Tapeworms that hitched a ride south of the Canadian border in gray wolves have stirred speculation about possible transmission to humans and livestock in Montana and Idaho.
A study published in the October issue of the Journal of Wildlife Diseases documented the first instances of the tapeworm Echinococcus granulosus in Montana and Idaho wolves. The study found that more than 60 percent of the 60 wolves tested from Montana and 63 Idaho wolves had the worms.
The fact that wolves contained the tapeworm was not a surprise, according to one of the study’s authors, veterinarian Mark Drew of the Idaho Department of Fish and Game. The tapeworm has long been known to exist in wolves in Canada and Alaska and to take up temporary residence in game animals such as elk, deer, caribou and moose as part of its life cycle.
“It’s been around in the wolf-ungulate system forever,” Drew said.
But how it arrived in Montana and Idaho wolves is uncertain.
Did the tapeworm ride south in wolves roaming over the Canadian border? Or did it arrive when wolves were transplanted into Yellowstone National Park from Canada beginning in 1995?
To avoid just such a scenario, wolves transplanted from Canada to Yellowstone were dewormed, but whether the medicine was 100 percent effective is uncertain, Drew said.
“It makes it lower on the list for likely possibilities,” he said.
The study’s lead author, parasitologist William Foreyt of Washington State University, said he believes Yellowstone’s transplanted wolves carried the tapeworm, but he can’t prove it.
“In my opinion it was brought here by the wolves that were transplanted to Yellowstone,” he said.
No matter how they arrived, what surprised Foreyt was the amount of tapeworms found in the 123 wolves studied.
“I was absolutely shocked to see such a high prevalence,” he said. “Some of these wolves had tens of thousands of tapeworms. They were massively infected.”
Such high prevalence increases the possibility that the tapeworm will spread. The eggs of the tapeworms enter the environment through a wolf’s feces. Ungulates can ingest the eggs by feeding on vegetation next to the feces. The tapeworms hatch in the host’s gut, and the embryos search out organs such as the liver and lungs, where they form a golf-ball- to grapefruit-sized cyst. When wolves kill an infected ungulate and eat the cyst, the cycle begins again.
Tapeworms, viruses, bacteria and diseases are common to wildlife, said veterinarian Deborah McCauley, who worked on the study for the Montana Department of Fish, Wildlife and Parks. She doesn’t believe the Echinococcus tapeworm will have any harmful effect on the state’s elk herds.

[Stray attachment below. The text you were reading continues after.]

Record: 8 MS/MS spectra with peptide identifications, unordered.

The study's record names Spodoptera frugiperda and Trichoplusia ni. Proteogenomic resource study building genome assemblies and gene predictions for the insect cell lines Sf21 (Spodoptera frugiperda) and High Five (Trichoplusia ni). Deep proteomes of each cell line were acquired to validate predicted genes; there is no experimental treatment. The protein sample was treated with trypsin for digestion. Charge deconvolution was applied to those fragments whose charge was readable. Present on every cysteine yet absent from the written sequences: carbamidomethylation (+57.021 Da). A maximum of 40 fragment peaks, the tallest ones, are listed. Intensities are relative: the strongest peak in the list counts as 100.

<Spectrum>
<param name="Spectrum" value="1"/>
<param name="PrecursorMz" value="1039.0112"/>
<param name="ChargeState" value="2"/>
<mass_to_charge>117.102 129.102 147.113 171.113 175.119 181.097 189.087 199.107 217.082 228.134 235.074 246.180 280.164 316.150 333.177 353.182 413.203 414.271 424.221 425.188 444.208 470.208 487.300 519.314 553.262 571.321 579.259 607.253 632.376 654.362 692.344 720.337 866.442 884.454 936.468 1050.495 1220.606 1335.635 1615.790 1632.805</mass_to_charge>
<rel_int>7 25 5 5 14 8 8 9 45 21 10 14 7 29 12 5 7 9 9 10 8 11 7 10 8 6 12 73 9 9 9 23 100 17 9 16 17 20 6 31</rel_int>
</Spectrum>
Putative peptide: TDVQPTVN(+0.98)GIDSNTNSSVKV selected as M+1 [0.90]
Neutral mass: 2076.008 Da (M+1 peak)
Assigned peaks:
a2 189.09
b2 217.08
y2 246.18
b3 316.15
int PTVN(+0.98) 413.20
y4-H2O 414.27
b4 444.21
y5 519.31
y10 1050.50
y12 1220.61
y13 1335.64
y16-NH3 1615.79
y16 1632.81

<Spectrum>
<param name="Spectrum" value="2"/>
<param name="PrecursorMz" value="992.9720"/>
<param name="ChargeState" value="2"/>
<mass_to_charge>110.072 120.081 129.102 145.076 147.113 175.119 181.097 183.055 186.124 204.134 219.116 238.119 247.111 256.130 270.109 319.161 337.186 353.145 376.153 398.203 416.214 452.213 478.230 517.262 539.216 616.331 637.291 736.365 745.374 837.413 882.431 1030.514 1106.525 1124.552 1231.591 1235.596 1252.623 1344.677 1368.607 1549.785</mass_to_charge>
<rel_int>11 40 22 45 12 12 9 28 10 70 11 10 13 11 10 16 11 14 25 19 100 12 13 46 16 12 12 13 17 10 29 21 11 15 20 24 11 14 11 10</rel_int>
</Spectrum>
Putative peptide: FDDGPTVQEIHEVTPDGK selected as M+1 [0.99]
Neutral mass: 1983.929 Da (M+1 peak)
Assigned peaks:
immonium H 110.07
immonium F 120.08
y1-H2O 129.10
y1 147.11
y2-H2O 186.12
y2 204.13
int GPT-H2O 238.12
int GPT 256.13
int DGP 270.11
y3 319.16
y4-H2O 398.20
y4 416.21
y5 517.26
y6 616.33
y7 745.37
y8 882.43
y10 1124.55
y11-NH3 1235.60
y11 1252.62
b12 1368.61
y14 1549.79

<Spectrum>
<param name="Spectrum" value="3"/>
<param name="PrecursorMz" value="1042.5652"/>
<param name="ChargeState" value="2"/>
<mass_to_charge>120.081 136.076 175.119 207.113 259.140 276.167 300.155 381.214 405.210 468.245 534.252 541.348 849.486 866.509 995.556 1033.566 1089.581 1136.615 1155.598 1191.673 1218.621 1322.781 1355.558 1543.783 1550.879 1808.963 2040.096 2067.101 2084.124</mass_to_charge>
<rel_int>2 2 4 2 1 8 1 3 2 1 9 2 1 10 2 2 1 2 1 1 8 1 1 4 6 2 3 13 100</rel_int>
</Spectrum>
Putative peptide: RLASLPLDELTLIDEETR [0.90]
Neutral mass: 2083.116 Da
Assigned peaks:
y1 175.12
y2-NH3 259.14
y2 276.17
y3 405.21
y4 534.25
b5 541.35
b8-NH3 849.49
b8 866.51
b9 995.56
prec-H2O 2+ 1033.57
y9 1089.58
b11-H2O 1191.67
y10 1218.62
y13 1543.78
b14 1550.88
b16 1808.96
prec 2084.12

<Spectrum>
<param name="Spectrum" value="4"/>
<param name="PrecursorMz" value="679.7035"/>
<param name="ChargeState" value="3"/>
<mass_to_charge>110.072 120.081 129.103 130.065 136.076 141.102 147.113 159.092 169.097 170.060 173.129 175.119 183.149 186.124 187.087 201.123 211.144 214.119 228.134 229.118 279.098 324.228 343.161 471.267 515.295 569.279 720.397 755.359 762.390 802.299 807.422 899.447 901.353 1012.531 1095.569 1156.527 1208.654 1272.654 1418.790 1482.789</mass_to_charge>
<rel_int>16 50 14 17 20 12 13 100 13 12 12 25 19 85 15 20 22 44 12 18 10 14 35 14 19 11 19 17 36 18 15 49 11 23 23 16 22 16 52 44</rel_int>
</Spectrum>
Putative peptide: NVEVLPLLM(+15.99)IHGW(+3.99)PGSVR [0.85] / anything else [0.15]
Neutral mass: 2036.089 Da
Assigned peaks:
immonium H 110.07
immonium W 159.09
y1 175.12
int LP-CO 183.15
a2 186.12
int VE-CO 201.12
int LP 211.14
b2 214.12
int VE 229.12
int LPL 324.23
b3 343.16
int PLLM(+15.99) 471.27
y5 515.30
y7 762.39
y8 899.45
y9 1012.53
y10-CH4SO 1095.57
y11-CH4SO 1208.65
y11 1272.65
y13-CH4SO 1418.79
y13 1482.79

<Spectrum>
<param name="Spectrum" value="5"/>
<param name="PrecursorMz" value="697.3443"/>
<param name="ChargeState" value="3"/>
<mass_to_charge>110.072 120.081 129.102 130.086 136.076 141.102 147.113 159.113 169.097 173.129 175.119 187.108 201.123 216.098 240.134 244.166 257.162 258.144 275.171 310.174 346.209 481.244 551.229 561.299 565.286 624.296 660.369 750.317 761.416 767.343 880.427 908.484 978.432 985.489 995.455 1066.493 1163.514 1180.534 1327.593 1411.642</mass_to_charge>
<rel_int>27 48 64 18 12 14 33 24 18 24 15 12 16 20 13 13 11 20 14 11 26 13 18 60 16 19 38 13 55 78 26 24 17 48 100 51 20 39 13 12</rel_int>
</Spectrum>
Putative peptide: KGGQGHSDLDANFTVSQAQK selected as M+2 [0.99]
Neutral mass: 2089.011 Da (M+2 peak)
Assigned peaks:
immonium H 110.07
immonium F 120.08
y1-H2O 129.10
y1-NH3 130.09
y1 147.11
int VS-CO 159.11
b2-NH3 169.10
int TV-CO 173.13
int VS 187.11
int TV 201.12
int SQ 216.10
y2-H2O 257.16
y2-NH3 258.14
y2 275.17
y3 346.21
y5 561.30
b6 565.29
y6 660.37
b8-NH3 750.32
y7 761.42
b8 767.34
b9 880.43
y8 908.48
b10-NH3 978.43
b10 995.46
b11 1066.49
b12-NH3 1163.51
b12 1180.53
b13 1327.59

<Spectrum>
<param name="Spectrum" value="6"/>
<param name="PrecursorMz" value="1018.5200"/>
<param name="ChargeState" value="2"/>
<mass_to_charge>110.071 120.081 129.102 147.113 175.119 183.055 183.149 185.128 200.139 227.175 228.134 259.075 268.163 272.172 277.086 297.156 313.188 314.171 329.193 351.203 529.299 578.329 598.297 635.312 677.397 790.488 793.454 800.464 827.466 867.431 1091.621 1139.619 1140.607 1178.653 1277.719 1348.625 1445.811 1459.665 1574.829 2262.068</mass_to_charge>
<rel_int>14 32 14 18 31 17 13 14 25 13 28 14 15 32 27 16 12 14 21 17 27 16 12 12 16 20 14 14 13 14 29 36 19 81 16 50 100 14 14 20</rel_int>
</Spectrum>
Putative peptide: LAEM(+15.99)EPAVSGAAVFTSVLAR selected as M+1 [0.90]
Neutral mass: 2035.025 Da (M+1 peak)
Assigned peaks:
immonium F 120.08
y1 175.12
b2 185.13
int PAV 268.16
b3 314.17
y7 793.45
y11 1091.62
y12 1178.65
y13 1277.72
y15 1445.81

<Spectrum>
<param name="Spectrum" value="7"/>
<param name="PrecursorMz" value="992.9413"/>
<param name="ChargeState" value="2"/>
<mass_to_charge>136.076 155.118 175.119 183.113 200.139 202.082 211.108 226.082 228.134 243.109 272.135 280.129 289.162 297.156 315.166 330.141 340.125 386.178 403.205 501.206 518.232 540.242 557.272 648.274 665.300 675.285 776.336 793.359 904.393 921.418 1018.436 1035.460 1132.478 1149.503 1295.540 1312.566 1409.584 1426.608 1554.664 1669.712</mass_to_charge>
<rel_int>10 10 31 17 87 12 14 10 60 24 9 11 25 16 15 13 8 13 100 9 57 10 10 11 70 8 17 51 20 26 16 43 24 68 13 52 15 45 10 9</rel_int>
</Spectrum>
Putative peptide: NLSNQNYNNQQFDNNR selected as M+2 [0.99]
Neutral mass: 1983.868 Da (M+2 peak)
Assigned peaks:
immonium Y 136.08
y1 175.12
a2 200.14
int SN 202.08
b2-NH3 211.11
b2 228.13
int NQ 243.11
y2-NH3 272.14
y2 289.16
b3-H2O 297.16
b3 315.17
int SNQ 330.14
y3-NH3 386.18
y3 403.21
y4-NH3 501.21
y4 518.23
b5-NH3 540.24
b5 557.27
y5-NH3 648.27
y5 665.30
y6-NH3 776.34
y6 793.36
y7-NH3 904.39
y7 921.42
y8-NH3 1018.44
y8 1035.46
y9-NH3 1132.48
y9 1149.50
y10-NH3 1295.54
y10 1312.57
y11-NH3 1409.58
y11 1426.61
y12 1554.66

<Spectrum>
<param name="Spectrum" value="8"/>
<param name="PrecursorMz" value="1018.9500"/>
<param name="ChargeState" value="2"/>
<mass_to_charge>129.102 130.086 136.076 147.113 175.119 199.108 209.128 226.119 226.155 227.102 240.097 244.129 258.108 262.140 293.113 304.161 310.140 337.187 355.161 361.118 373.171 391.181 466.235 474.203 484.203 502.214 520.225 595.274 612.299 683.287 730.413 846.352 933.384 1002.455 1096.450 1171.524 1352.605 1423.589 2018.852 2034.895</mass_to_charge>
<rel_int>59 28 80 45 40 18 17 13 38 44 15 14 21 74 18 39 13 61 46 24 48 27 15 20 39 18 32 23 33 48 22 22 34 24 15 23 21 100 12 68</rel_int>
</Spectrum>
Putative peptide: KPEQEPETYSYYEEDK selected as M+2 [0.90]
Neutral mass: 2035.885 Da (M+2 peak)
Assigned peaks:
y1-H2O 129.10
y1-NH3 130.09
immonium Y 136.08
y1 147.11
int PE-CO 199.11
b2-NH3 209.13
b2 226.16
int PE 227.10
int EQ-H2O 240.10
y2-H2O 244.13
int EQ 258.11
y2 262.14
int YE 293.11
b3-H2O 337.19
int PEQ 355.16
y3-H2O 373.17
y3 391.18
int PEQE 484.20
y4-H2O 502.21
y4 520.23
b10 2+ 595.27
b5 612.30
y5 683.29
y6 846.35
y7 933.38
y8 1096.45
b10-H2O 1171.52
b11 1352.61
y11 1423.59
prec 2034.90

“In ungulates it doesn’t cause a significant disease,” she said.
Transmission of the tapeworm to humans or livestock is unlikely, Foreyt said.
“It’s primarily a wild-ungulate, wolf or coyote cycle,” he said. “If it would occur in domestic stock I think we would have seen it already.”
For humans to contract the tapeworm, they would have to somehow come into oral contact with a wolf’s feces, Foreyt said. Poking around in dried wolf feces might release the eggs into the air, but he said the person would have to ingest the eggs, not just inhale them, for the tapeworm to take root.
Even if a hunter were to eat an infected elk or deer, Foreyt said the chance of infection is “no problem at all.”
“You could even eat the cyst and it will not infect you,” he said. “You’d have to eat the eggs in the feces. You have to swallow them.”
Incidence of the tapeworm in humans is most prevalent in Inuit people because of their close proximity to wolves and constant interaction with sled dogs, Drew said. There has never been an instance of human echinococcosis, called hydatidosis or hydatid disease, documented in Montana, according to the state Department of Public Health and Human Services.
Wash before you eat
To prevent contamination, Drew suggested that wolf hunters take normal precautions such as wearing latex gloves when dressing the animal and washing their hands before eating or smoking after handling a wolf.
“You don’t have to put on a moon suit,” Drew said. “Reasonable precautions should protect you from Echinococcus as well as other parasites out there.
“The bigger risk would be for the hunter who brings a carcass home and feeds the dog scraps, or the dog that gets into a gut pile,” he added. “That’s a vet bill waiting to happen.”
How many deer, elk, moose or mountain goats may be infected by the tapeworm in Montana or Idaho is uncertain.
“There are more deer and elk infected than people realize,” Drew said, but no study has been done.
The fact that their study was the first to document the tapeworm’s spread to Montana and Idaho excited Foreyt.
“It’s just something we haven’t seen in this area before,” he said. “I assume we’ll see it eventually in Washington and Oregon. Wherever there are wolves there are Echinococcus.”
Contact Brett French at firstname.lastname@example.org or at 657-1387.